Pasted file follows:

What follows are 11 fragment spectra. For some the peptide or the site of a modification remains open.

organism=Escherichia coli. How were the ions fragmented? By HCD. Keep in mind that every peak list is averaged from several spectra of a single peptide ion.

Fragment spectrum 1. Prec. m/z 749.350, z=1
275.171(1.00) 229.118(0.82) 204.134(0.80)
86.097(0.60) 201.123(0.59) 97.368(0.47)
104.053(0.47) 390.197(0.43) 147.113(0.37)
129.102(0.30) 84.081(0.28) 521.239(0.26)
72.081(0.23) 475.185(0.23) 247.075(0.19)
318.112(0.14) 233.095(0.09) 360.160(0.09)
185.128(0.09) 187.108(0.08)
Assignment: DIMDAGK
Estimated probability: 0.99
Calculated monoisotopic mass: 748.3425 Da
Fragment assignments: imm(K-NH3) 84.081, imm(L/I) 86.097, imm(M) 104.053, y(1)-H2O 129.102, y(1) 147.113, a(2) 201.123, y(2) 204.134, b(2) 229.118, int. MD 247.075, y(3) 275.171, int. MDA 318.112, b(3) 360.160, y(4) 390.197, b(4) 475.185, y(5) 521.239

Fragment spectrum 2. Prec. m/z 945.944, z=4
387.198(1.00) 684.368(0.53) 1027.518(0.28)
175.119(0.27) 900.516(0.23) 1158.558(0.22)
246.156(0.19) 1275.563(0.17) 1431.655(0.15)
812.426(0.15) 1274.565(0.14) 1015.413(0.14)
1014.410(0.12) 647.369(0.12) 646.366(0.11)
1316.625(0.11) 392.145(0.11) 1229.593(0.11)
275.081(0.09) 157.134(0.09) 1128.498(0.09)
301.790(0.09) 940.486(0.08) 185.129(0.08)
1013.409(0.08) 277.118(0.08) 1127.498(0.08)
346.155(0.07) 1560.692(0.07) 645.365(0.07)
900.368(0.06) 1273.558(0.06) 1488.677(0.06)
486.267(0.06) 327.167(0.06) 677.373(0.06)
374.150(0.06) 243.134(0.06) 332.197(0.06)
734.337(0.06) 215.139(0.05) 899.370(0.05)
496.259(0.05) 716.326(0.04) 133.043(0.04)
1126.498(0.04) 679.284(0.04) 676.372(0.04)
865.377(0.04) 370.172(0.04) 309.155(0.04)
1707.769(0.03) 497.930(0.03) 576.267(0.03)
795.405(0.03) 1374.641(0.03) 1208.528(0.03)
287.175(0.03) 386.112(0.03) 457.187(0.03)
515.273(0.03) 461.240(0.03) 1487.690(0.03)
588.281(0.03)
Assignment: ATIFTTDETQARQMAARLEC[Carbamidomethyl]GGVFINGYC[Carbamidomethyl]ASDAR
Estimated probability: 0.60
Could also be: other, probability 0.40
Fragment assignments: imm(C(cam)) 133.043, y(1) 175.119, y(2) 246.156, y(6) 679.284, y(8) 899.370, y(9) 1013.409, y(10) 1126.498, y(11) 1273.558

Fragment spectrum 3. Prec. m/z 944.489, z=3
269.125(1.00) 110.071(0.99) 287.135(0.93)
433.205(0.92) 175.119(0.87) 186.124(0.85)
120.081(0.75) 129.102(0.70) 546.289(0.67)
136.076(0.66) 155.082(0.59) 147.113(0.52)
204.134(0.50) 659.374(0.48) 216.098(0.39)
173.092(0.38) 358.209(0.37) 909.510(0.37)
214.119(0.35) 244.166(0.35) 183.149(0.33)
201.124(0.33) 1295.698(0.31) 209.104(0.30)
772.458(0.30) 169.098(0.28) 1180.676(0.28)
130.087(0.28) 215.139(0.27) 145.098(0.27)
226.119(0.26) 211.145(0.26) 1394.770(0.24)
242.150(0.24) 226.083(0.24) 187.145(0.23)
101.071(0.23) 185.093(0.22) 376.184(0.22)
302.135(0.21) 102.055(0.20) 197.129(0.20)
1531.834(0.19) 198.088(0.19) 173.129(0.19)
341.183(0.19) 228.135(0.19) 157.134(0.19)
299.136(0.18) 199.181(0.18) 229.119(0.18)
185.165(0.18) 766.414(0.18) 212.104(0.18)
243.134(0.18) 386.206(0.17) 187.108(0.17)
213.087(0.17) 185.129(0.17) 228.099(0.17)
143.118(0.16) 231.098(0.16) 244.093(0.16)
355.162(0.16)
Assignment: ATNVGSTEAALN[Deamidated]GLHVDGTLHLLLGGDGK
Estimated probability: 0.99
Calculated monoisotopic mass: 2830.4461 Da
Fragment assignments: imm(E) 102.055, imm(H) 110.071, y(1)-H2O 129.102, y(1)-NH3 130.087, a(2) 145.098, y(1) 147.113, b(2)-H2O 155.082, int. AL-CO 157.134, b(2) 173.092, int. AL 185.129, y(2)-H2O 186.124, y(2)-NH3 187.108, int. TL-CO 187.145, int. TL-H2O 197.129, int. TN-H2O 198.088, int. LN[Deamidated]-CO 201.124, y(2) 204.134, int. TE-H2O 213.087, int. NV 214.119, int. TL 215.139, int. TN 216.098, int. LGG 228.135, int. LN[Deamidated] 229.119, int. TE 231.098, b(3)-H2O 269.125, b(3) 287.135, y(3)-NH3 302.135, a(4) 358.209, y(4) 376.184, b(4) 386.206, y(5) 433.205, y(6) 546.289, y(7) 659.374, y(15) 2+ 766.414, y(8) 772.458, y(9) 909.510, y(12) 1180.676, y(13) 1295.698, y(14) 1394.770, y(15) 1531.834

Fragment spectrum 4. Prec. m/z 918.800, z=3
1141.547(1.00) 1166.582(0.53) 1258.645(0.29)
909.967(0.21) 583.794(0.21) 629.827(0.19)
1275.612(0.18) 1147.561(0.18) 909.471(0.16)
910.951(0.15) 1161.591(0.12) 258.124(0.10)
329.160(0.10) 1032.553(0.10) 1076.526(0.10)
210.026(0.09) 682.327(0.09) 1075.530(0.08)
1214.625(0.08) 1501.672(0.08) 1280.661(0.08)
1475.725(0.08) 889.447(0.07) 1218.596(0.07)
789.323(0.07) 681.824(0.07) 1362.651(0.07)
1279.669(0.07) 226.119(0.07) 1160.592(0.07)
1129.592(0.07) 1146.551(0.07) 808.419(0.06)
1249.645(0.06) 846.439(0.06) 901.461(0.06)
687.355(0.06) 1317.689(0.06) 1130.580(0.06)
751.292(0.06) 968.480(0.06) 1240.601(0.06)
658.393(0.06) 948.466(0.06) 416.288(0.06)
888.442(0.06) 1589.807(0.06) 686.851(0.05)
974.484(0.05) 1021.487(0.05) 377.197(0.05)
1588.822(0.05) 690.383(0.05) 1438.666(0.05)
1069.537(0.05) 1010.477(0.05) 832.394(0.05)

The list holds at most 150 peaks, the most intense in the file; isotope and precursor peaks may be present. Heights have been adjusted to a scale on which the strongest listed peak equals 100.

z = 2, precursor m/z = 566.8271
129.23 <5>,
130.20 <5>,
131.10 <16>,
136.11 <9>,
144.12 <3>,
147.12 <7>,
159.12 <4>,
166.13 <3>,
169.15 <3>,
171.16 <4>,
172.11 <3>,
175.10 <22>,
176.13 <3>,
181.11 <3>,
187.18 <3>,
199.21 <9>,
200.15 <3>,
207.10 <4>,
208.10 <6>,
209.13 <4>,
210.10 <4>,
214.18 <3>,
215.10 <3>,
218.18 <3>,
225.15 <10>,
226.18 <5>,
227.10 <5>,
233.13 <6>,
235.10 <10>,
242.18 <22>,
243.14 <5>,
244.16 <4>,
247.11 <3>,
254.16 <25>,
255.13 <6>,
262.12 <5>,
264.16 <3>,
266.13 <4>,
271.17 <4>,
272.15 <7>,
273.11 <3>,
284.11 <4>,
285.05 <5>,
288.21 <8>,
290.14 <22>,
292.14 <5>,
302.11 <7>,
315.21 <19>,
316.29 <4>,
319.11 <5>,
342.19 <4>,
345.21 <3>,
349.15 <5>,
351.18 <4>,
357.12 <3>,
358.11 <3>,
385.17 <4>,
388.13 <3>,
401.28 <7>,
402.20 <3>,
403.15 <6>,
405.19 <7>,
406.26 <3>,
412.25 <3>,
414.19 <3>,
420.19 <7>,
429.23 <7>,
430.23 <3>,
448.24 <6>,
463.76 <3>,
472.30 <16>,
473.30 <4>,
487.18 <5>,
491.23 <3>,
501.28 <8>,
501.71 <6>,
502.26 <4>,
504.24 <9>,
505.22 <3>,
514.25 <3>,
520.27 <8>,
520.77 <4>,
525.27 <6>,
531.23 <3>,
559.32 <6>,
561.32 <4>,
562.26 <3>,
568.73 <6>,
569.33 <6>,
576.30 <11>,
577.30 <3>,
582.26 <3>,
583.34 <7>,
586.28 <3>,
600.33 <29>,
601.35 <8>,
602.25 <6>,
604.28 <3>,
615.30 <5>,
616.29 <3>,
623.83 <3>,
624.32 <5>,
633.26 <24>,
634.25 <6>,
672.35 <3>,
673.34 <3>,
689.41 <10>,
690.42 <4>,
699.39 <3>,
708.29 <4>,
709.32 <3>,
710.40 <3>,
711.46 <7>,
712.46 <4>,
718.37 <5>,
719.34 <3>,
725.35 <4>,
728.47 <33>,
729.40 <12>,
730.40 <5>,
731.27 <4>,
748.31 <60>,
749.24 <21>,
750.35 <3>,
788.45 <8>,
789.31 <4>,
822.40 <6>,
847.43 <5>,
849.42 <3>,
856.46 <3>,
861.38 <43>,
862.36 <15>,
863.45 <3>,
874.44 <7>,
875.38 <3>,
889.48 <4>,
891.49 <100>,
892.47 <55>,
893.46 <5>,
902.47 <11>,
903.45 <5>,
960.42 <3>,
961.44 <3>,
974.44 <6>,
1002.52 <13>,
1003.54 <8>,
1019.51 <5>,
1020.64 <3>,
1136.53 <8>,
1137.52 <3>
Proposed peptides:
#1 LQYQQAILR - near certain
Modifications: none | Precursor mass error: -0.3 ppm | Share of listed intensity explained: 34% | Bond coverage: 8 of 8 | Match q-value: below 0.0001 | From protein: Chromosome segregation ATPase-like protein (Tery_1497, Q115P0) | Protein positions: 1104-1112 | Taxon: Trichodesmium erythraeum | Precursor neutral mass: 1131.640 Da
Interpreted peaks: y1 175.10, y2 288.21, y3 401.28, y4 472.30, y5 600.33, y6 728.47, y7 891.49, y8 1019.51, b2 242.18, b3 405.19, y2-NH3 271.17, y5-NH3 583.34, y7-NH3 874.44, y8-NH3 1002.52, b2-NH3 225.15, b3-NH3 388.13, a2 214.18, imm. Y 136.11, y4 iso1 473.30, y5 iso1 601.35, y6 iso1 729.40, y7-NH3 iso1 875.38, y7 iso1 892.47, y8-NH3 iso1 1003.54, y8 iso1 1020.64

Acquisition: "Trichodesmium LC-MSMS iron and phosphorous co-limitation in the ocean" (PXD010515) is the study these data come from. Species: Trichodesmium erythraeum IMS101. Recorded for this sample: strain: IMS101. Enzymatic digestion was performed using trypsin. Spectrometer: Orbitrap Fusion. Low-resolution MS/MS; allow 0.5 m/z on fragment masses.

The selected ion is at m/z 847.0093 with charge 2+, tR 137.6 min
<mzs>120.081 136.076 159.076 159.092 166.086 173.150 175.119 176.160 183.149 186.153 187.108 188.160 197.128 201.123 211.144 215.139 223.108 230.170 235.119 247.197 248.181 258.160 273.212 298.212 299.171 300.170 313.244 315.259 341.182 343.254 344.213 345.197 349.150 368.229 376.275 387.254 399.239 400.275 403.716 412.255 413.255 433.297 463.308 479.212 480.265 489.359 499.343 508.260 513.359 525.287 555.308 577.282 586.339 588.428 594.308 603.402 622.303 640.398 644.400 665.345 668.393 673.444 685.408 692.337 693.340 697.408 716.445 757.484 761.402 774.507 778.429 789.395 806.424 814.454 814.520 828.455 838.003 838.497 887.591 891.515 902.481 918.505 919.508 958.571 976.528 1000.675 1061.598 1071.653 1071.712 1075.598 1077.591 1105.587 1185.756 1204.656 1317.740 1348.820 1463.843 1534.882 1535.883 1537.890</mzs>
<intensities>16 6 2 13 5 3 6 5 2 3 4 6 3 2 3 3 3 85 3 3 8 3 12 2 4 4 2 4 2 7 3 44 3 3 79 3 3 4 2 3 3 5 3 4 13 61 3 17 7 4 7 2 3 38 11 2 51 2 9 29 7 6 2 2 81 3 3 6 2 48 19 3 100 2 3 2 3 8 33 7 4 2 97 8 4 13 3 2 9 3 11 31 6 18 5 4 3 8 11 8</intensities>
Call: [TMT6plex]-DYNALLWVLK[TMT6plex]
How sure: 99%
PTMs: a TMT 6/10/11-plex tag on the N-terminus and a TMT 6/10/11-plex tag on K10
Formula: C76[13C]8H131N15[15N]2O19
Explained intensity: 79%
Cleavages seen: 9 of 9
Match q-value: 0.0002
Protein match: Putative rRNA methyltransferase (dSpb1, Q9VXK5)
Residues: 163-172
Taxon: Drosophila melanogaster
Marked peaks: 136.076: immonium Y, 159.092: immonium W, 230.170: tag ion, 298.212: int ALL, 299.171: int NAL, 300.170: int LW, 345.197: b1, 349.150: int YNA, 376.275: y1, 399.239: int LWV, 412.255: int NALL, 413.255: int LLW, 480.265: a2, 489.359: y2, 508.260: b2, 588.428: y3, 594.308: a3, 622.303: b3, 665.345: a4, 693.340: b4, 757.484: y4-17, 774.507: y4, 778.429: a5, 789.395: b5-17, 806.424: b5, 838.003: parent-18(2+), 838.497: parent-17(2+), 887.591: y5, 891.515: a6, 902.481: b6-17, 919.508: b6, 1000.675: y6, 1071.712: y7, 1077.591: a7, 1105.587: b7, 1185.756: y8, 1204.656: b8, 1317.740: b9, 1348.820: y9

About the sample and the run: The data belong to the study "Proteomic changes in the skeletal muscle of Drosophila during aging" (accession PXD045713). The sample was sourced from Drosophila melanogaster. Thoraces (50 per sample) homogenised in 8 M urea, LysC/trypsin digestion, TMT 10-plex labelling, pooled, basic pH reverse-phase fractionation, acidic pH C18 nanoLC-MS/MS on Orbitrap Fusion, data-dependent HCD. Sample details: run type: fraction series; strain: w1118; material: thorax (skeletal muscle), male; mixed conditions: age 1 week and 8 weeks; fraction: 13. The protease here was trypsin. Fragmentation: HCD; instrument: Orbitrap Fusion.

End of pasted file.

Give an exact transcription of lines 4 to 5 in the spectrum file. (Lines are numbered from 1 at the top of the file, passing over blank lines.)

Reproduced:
275.171(1.00) 229.118(0.82) 204.134(0.80)
86.097(0.60) 201.123(0.59) 97.368(0.47)